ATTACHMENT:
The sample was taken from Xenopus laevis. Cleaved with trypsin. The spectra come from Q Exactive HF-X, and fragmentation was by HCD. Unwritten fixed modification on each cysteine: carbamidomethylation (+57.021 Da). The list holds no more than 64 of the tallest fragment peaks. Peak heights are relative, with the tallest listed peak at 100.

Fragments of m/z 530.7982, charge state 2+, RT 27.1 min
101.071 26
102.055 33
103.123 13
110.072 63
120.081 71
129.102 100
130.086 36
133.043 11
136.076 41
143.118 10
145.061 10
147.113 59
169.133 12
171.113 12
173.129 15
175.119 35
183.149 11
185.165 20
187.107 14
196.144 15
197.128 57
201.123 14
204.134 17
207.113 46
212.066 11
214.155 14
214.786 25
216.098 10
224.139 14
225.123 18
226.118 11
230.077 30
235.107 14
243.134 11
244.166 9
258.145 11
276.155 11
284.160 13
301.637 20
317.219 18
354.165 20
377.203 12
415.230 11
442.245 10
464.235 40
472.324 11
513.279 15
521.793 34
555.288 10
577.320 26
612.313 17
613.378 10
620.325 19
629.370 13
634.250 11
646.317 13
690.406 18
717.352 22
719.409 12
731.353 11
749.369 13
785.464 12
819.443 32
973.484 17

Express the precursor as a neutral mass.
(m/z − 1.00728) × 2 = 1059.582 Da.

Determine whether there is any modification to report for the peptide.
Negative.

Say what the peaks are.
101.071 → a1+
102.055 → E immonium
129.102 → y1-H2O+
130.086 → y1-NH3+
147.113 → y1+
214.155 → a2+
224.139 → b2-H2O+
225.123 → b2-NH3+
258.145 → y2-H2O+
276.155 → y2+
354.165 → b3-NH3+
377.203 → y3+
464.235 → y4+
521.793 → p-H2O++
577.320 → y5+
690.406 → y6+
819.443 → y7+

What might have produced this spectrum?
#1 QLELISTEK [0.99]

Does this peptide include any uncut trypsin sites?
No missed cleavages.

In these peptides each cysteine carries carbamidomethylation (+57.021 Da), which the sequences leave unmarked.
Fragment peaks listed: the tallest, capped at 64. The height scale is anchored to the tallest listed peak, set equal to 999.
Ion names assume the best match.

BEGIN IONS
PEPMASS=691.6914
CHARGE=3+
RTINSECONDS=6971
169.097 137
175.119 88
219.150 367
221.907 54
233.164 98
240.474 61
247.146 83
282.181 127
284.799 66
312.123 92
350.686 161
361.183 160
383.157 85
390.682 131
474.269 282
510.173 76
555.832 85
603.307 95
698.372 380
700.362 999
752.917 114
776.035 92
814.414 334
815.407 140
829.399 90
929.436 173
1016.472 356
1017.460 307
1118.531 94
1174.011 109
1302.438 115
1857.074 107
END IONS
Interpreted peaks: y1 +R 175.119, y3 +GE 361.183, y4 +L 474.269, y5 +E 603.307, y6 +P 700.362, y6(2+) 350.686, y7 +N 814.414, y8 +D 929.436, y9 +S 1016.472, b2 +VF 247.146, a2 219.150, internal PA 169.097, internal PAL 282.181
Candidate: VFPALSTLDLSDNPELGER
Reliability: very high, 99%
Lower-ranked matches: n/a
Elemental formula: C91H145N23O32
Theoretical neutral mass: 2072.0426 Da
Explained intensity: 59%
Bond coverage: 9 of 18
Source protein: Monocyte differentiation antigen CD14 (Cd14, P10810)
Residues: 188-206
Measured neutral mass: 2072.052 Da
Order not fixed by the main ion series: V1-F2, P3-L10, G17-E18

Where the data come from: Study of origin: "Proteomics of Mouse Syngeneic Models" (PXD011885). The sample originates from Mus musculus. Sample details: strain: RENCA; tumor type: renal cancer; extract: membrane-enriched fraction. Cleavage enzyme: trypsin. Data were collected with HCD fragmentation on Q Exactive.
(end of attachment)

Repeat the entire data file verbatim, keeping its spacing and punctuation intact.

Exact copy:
The sample was taken from Xenopus laevis. Cleaved with trypsin. The spectra come from Q Exactive HF-X, and fragmentation was by HCD. Unwritten fixed modification on each cysteine: carbamidomethylation (+57.021 Da). The list holds no more than 64 of the tallest fragment peaks. Peak heights are relative, with the tallest listed peak at 100.

Fragments of m/z 530.7982, charge state 2+, RT 27.1 min
101.071 26
102.055 33
103.123 13
110.072 63
120.081 71
129.102 100
130.086 36
133.043 11
136.076 41
143.118 10
145.061 10
147.113 59
169.133 12
171.113 12
173.129 15
175.119 35
183.149 11
185.165 20
187.107 14
196.144 15
197.128 57
201.123 14
204.134 17
207.113 46
212.066 11
214.155 14
214.786 25
216.098 10
224.139 14
225.123 18
226.118 11
230.077 30
235.107 14
243.134 11
244.166 9
258.145 11
276.155 11
284.160 13
301.637 20
317.219 18
354.165 20
377.203 12
415.230 11
442.245 10
464.235 40
472.324 11
513.279 15
521.793 34
555.288 10
577.320 26
612.313 17
613.378 10
620.325 19
629.370 13
634.250 11
646.317 13
690.406 18
717.352 22
719.409 12
731.353 11
749.369 13
785.464 12
819.443 32
973.484 17

Express the precursor as a neutral mass.
(m/z − 1.00728) × 2 = 1059.582 Da.

Determine whether there is any modification to report for the peptide.
Negative.

Say what the peaks are.
101.071 → a1+
102.055 → E immonium
129.102 → y1-H2O+
130.086 → y1-NH3+
147.113 → y1+
214.155 → a2+
224.139 → b2-H2O+
225.123 → b2-NH3+
258.145 → y2-H2O+
276.155 → y2+
354.165 → b3-NH3+
377.203 → y3+
464.235 → y4+
521.793 → p-H2O++
577.320 → y5+
690.406 → y6+
819.443 → y7+

What might have produced this spectrum?
#1 QLELISTEK [0.99]

Does this peptide include any uncut trypsin sites?
No missed cleavages.

In these peptides each cysteine carries carbamidomethylation (+57.021 Da), which the sequences leave unmarked.
Fragment peaks listed: the tallest, capped at 64. The height scale is anchored to the tallest listed peak, set equal to 999.
Ion names assume the best match.

BEGIN IONS
PEPMASS=691.6914
CHARGE=3+
RTINSECONDS=6971
169.097 137
175.119 88
219.150 367
221.907 54
233.164 98
240.474 61
247.146 83
282.181 127
284.799 66
312.123 92
350.686 161
361.183 160
383.157 85
390.682 131
474.269 282
510.173 76
555.832 85
603.307 95
698.372 380
700.362 999
752.917 114
776.035 92
814.414 334
815.407 140
829.399 90
929.436 173
1016.472 356
1017.460 307
1118.531 94
1174.011 109
1302.438 115
1857.074 107
END IONS
Interpreted peaks: y1 +R 175.119, y3 +GE 361.183, y4 +L 474.269, y5 +E 603.307, y6 +P 700.362, y6(2+) 350.686, y7 +N 814.414, y8 +D 929.436, y9 +S 1016.472, b2 +VF 247.146, a2 219.150, internal PA 169.097, internal PAL 282.181
Candidate: VFPALSTLDLSDNPELGER
Reliability: very high, 99%
Lower-ranked matches: n/a
Elemental formula: C91H145N23O32
Theoretical neutral mass: 2072.0426 Da
Explained intensity: 59%
Bond coverage: 9 of 18
Source protein: Monocyte differentiation antigen CD14 (Cd14, P10810)
Residues: 188-206
Measured neutral mass: 2072.052 Da
Order not fixed by the main ion series: V1-F2, P3-L10, G17-E18

Where the data come from: Study of origin: "Proteomics of Mouse Syngeneic Models" (PXD011885). The sample originates from Mus musculus. Sample details: strain: RENCA; tumor type: renal cancer; extract: membrane-enriched fraction. Cleavage enzyme: trypsin. Data were collected with HCD fragmentation on Q Exactive.